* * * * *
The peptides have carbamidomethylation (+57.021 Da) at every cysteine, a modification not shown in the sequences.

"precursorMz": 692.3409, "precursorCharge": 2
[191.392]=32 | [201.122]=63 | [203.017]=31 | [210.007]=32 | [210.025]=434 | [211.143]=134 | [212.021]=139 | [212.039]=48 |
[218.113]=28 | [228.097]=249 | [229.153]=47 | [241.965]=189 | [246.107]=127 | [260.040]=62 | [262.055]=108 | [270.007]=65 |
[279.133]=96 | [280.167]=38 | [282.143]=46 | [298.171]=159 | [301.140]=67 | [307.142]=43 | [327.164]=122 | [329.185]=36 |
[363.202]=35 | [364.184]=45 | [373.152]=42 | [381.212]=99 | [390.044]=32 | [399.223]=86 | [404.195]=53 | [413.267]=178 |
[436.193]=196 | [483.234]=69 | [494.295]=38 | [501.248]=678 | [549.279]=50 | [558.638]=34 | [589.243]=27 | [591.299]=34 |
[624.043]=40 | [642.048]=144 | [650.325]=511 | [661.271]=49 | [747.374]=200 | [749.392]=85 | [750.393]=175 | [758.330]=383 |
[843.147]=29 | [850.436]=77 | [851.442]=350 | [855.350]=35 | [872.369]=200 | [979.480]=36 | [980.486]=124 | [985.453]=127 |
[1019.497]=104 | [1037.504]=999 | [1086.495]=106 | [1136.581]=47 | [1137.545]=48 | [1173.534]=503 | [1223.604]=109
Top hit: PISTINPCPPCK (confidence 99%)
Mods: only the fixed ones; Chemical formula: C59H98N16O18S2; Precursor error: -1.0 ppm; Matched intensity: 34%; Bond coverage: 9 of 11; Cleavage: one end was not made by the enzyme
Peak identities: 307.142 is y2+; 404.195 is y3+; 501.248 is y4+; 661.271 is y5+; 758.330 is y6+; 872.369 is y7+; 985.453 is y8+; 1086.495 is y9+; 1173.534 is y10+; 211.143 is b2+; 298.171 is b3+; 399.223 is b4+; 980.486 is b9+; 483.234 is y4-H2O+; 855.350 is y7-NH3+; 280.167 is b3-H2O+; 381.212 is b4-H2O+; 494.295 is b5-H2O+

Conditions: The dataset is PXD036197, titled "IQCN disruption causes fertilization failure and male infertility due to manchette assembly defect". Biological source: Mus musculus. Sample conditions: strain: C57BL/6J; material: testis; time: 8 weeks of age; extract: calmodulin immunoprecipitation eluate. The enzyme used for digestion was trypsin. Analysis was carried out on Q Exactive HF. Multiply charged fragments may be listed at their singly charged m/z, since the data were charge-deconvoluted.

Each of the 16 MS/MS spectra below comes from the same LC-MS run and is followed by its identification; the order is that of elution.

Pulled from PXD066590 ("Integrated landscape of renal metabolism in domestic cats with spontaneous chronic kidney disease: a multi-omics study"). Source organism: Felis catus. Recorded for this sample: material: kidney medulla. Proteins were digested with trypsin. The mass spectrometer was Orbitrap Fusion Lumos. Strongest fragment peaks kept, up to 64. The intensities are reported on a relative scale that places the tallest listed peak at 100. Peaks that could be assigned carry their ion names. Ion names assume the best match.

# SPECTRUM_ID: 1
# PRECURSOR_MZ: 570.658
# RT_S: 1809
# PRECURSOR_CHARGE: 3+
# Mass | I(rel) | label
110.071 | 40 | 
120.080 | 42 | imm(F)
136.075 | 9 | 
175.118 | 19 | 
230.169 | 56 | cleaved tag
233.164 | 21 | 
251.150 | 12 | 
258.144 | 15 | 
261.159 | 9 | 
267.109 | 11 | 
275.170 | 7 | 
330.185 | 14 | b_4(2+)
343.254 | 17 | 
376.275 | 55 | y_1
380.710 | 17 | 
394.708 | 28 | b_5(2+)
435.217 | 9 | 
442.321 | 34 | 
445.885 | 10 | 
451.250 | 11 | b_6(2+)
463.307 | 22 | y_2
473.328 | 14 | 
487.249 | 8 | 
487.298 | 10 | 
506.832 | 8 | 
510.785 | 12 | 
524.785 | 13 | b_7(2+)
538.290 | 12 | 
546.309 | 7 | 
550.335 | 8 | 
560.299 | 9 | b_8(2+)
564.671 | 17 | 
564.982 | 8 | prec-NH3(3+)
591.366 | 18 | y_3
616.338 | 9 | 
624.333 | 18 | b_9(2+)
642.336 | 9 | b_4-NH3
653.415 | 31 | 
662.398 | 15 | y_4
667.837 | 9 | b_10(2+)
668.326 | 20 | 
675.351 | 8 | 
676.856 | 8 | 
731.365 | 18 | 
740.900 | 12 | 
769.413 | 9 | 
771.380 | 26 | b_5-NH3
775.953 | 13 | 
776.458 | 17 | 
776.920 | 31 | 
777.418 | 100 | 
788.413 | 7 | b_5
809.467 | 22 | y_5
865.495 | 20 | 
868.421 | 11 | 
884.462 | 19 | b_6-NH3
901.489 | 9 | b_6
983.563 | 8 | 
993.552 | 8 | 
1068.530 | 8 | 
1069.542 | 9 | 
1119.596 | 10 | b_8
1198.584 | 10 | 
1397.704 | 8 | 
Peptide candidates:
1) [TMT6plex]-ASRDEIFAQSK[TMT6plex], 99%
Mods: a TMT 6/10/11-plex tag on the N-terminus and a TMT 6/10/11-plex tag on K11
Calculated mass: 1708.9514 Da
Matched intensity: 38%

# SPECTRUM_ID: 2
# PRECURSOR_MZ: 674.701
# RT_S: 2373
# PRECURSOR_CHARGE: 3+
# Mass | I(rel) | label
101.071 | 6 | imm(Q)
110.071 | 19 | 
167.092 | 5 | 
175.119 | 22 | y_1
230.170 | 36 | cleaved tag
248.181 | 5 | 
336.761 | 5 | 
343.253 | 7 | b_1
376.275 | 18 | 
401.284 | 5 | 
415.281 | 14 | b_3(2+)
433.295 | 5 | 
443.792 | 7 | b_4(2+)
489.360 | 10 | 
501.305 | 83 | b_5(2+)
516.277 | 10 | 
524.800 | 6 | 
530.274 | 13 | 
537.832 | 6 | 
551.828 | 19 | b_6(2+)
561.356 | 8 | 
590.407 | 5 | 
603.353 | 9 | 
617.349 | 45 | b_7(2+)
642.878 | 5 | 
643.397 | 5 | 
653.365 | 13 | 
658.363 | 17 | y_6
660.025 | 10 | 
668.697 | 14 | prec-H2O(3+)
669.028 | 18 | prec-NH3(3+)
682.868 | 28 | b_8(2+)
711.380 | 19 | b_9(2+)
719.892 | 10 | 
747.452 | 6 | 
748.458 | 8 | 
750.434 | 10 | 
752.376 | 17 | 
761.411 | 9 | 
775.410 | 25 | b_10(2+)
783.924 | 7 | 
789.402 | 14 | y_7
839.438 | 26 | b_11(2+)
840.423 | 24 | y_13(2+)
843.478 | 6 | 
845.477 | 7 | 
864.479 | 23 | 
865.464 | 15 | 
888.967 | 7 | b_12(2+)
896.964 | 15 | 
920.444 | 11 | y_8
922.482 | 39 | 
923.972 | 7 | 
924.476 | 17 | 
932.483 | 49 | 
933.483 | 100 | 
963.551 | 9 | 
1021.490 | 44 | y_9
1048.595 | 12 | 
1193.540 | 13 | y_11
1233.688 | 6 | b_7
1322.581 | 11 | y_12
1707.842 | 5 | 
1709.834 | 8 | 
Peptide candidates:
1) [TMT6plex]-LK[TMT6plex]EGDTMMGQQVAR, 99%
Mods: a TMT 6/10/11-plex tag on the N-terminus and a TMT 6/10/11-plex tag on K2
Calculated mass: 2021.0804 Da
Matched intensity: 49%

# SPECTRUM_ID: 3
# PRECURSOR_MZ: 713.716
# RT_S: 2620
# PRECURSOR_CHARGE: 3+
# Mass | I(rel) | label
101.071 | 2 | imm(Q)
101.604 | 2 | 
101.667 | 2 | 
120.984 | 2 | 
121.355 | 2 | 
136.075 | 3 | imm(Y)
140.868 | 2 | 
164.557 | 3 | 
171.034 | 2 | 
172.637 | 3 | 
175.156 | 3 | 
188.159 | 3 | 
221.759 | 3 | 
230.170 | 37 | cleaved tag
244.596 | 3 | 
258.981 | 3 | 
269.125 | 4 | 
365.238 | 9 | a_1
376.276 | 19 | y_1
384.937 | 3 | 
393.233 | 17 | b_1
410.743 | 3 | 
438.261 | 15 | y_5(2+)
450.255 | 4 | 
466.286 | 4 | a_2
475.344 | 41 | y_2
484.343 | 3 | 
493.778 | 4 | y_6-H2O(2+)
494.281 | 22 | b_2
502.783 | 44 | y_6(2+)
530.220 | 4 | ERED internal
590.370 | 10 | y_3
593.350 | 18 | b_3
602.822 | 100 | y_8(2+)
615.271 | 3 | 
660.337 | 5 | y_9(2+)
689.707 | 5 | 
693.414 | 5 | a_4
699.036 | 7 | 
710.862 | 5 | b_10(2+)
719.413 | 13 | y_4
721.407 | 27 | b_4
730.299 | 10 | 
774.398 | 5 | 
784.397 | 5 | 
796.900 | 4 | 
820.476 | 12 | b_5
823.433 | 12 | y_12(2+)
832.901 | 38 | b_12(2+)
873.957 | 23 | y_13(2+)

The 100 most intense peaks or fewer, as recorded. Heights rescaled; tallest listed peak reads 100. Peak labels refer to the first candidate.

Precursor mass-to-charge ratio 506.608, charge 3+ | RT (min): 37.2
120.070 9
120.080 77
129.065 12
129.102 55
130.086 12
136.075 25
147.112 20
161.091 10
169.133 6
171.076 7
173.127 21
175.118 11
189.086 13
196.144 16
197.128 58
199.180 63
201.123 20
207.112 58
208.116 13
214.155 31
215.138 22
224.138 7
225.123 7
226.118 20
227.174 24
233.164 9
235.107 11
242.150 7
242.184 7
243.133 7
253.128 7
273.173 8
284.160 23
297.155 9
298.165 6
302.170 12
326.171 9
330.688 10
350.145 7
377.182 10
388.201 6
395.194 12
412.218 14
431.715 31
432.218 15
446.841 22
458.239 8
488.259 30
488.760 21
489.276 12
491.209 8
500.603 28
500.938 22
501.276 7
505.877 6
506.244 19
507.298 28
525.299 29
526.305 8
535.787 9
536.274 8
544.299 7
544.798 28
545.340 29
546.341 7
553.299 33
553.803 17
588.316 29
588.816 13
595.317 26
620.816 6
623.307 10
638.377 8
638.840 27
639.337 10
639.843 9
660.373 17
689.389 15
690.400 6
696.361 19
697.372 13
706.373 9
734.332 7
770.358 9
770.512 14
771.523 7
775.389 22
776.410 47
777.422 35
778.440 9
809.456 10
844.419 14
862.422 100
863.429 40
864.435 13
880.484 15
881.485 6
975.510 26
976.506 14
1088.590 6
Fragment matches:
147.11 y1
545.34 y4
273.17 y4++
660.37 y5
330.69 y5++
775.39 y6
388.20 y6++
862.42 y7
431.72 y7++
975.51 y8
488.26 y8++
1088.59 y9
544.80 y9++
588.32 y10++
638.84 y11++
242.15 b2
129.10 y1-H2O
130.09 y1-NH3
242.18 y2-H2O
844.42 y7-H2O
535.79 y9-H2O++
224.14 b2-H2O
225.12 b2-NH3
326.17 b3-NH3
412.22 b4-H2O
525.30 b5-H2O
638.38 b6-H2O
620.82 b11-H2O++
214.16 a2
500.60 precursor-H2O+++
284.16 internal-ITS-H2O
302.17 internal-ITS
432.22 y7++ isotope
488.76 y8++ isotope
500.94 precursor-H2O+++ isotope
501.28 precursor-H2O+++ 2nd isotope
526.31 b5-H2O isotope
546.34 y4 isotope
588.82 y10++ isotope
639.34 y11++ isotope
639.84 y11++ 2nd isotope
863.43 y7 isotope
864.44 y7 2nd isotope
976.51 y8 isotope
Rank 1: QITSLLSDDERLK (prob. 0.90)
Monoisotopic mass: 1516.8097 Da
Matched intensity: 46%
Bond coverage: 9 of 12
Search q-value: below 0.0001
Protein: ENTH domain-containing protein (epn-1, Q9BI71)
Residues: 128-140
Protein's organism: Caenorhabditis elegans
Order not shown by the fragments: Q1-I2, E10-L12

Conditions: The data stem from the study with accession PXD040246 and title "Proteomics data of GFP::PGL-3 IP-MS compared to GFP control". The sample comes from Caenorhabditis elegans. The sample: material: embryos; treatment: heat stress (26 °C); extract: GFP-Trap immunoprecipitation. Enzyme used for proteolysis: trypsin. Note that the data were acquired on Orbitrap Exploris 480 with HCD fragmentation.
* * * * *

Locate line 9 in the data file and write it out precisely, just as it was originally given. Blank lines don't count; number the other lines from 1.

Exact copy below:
[843.147]=29 | [850.436]=77 | [851.442]=350 | [855.350]=35 | [872.369]=200 | [979.480]=36 | [980.486]=124 | [985.453]=127 |